Nick Daniel Bacon stands as one of three people connected to Arkansas to have received the Medal of Honor for actions in the Vietnam War. In addition, Bacon served for more than a decade as the director of the Arkansas Department of Veterans Affairs, championing many programs for Arkansas’s veterans and playing an instrumental part in the erection of a memorial honoring all of Arkansas’s Medal of Honor recipients. Nicky Bacon was born on November 25, 1945, in Caraway (Craighead County), one of eight children. In the early 1950s, his financially struggling family moved to Arizona. Bacon dropped out of high school after the ninth grade to work but was inspired to do something else by his uncle’s tales of World …

Bacon, William Corinth

William Corinth Bacon was a decorated career U.S. Air Force officer who flew bombers in World War II and later led strategic bombing groups and nuclear missile wings during the Cold War. William Corinth Bacon was born on April 17, 1919, in Booneville (Logan County), the son of dentist William T. Bacon and Sallie Maxie Bacon. Growing up in Booneville, Bacon proved to be a promising athlete, but as war loomed in 1940 he turned down an opportunity to play baseball professionally—as well as an appointment to the U.S. Military Academy at West Point, New York—to enlist in the U.S. Army as an air cadet. He trained at Kelly Field in Texas. Bacon married Doris Fox of San Antonio on …

Baerg, William J.

William J. Baerg was a naturalist, entomologist, and teacher who served as head of the Department of Entomology at the University of Arkansas (UA) in Fayetteville (Washington County) for thirty-one years. His research on black widow spiders, tarantulas, scorpions, and other arthropods led to descriptions of their behavior, biology, and natural history that had previously been largely ignored by biologists and entomologists. William Baerg was born in Hillsboro, Kansas, to Johann and Magaretha (Hildebrand) Baerg on September 24, 1885. His parents, who had left Russia in 1874, worked as field hands on a Kansas wheat farm. The family later acquired a small piece of land for their own. Baerg was the sixth of seven children. Baerg began school at age seven. At …

Bagley-Ridgeway Feud

“Officer Uses a Pistol Fatally,” an Arkansas Gazette headline stated on March 5, 1905. The incident that led to this headline was the catalyst for one of the state’s longest-running and bloodiest feuds. On March 4, 1905, Walnut Ridge (Lawrence County) city marshal Robert Lee Ridgeway shot Jesse Edward (Ed) Bagley, son of wealthy farmer Isham J. Bagley, three times. Bagley was reportedly drunk and resisting arrest when Ridgeway, acting in his legal capacity as law officer, shot and killed him. At a coroner’s inquiry, Ridgeway was found innocent of any wrongdoing. At the time of the shooting, Isham Bagley and his other two sons were “in the country” (that is, in the vicinity). It was reported, “When they learn …

Bailey, Bob

aka: Robert Ballard Bailey
Robert Ballard (Bob) Bailey was a prominent early to mid-twentieth-century lawyer and political figure who served two terms in the state Senate and three terms as lieutenant governor. He frequently served as acting governor when the governor was out of state. Bob Bailey was born on August 7, 1889, in Knott County, Kentucky, to John Marshall and Mollie (or Mallie) French Bailey. His father served as a district judge in the Hindman, Kentucky, area. Bailey attended high school in Hindman and acquired his early knowledge of law by accompanying his father to court. He later studied law under his father and attended Kentucky Wesleyan College in Winchester and the University of Michigan in Ann Arbor. On May 2, 1909, Bailey …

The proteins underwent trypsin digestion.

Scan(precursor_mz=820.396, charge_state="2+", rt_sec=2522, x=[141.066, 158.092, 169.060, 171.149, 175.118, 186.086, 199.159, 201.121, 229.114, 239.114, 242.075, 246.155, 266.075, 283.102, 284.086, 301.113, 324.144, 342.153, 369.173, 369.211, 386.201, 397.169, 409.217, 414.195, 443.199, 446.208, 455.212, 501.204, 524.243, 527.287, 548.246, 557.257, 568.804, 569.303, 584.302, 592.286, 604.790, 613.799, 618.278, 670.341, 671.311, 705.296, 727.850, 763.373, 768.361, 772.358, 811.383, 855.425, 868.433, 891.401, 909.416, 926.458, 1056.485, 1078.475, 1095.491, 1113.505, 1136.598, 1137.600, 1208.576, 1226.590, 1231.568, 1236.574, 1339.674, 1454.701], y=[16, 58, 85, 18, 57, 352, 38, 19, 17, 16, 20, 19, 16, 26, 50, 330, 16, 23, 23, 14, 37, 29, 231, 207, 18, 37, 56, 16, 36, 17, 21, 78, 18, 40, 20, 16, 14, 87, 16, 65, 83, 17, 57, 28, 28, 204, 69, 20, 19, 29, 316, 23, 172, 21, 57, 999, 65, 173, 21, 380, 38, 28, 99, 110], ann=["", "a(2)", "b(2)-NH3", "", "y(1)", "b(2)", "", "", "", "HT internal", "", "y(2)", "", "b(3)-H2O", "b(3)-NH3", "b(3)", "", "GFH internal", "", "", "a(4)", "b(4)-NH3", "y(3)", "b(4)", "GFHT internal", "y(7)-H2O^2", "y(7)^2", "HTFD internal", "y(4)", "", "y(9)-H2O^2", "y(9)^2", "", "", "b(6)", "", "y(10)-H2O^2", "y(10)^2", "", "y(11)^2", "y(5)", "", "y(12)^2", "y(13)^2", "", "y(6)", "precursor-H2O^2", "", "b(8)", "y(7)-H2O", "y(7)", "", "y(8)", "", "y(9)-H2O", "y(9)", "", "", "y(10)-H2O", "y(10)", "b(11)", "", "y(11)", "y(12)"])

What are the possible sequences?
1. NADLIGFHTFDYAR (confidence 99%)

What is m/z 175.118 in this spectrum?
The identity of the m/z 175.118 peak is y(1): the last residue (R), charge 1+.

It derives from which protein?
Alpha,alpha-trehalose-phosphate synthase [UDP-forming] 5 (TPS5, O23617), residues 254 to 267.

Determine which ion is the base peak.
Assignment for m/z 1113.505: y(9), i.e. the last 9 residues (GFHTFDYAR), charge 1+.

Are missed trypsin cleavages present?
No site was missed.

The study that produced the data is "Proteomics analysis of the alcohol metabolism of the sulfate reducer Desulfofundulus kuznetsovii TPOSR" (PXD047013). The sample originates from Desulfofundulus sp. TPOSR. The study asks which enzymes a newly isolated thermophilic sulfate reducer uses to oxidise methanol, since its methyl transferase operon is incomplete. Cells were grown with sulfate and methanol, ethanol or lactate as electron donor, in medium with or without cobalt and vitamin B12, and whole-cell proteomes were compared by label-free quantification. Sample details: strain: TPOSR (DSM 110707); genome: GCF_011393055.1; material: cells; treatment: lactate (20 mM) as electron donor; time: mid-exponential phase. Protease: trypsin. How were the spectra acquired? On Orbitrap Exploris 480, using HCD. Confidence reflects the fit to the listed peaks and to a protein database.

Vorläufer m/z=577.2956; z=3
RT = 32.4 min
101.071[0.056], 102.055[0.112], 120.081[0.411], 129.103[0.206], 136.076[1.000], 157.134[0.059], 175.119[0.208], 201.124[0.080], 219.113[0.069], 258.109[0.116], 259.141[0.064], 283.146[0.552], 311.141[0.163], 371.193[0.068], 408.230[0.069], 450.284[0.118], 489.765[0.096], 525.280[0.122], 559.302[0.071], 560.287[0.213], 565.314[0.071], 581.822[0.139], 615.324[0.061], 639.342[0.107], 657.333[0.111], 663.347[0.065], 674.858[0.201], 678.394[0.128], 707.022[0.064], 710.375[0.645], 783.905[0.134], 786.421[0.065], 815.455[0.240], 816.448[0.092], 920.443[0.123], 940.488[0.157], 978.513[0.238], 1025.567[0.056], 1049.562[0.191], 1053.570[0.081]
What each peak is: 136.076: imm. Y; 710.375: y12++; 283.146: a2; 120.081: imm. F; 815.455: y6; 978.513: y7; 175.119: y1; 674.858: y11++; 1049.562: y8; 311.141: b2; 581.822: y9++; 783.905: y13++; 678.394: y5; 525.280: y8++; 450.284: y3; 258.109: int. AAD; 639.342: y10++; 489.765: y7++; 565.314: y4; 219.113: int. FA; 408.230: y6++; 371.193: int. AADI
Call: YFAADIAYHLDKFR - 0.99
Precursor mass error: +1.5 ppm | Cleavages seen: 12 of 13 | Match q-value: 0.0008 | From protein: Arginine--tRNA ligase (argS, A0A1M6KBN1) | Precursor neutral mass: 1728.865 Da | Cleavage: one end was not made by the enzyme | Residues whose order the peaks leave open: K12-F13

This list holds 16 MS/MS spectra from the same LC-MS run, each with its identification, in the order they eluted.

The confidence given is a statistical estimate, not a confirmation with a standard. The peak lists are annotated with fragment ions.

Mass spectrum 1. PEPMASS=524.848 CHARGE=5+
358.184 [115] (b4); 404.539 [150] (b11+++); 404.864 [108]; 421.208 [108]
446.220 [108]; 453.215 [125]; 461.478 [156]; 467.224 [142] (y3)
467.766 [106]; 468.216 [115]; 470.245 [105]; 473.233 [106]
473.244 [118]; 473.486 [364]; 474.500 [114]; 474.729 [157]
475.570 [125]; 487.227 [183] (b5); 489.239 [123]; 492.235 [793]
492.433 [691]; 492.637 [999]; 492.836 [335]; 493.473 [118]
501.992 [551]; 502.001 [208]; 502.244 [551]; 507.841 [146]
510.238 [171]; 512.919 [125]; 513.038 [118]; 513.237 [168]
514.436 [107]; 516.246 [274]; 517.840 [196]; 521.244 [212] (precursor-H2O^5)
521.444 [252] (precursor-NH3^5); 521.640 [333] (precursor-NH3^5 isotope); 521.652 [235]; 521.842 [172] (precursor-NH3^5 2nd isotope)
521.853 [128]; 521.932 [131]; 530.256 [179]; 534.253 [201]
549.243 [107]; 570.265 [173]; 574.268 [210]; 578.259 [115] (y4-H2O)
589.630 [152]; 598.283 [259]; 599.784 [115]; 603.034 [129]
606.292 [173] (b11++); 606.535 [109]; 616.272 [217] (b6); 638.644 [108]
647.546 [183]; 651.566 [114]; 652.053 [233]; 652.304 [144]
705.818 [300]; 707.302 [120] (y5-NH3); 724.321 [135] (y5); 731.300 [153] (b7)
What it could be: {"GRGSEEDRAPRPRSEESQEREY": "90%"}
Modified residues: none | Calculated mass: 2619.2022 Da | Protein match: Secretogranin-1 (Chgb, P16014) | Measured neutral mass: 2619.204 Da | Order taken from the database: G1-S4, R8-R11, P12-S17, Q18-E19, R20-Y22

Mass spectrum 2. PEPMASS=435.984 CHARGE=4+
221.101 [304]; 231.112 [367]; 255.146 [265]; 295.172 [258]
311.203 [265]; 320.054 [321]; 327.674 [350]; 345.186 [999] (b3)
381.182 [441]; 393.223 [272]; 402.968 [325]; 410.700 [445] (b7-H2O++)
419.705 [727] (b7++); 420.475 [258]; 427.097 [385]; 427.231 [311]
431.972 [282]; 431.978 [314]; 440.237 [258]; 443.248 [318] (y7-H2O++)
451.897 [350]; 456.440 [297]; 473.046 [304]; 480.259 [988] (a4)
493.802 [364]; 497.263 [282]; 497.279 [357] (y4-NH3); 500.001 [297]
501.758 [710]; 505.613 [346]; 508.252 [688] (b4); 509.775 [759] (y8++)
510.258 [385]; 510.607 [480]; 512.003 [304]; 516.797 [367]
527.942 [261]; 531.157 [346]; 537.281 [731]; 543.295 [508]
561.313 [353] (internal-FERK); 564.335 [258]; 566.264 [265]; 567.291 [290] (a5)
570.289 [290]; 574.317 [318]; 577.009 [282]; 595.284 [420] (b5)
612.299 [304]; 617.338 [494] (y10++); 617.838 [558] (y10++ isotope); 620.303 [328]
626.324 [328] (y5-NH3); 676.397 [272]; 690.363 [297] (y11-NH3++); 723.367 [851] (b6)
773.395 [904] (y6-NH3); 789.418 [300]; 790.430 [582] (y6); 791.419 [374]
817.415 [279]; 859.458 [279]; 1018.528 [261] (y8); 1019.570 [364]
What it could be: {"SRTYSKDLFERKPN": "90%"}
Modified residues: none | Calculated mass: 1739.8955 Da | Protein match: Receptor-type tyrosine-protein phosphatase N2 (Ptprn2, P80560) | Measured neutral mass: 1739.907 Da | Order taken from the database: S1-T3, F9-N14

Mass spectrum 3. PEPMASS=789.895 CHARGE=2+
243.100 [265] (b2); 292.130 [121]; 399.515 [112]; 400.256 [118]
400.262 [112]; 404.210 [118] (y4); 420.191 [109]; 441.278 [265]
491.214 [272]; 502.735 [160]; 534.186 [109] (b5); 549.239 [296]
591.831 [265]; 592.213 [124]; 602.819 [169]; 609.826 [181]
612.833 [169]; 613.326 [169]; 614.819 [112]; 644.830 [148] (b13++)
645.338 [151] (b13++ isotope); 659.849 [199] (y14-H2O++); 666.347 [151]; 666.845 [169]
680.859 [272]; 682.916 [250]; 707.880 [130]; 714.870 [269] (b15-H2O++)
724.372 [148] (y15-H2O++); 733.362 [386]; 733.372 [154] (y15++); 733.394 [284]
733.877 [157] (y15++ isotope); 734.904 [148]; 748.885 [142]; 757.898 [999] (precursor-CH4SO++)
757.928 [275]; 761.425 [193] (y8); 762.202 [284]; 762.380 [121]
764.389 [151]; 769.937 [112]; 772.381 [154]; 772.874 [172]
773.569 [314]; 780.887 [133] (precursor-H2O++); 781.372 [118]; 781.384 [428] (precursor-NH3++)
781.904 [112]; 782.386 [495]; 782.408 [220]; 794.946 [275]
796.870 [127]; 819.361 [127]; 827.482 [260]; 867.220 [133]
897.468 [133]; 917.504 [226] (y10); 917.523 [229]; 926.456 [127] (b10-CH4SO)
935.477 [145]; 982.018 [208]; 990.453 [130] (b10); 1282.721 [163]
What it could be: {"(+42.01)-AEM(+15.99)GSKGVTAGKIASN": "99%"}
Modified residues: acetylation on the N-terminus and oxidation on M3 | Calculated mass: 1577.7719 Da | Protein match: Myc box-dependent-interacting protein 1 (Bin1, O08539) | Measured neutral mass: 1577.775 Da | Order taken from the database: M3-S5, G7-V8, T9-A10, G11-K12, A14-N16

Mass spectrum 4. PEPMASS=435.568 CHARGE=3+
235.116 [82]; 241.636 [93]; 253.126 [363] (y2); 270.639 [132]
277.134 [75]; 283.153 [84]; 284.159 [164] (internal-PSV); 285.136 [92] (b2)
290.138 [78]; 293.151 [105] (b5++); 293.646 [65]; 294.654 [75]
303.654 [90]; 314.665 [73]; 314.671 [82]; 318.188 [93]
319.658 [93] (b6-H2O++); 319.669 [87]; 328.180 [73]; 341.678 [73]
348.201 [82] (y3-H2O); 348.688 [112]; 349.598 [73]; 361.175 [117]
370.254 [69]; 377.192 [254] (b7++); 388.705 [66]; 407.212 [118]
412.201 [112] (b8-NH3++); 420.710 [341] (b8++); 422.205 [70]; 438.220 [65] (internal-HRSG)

Bailey, Carl Edward

Carl Edward Bailey, a two-term governor of Arkansas in the 1930s, struggled to modernize state government and to cope with the Great Depression. He led a political faction consisting of state employees, which clashed with a coalition of federal workers over control of patronage. This conflict split the Democratic Party as well as the state into opposing political blocs. Carl Bailey was born on October 8, 1894, in Bernie, Missouri, to William Edward Bailey and Margaret Elmyra McCorkle. His father worked as a logger and hardware salesman. Bailey grew up in Campbell, Missouri, where he graduated from high school. He attended Chillicothe Business College in Missouri but lacked the funds to graduate. He held a series of jobs and read …

Bailey, James Clayton (Jim)

James Clayton (Jim) Bailey, Arkansas’s most celebrated sportswriter, chronicled a century of growth in the state’s most successful cultural phenomenon—amateur and professional athletics. With his friend and sometime boss at the Arkansas Gazette, Orville Henry, Bailey became inextricably intertwined with the rise to national glory of the athletic program at the University of Arkansas (UA) in Fayetteville (Washington County)—the Razorbacks—and with the public’s growing ardor for other school and professional sports. He was an unusually gifted writer whose toils happened to be in athletics. Bailey was voted by his colleagues as the Arkansas Sportswriter of the Year eighteen times and was one of the first sportswriters to be inducted into the Arkansas Sports Hall of Fame. Jim Bailey was born …

Bailey, Marian Breland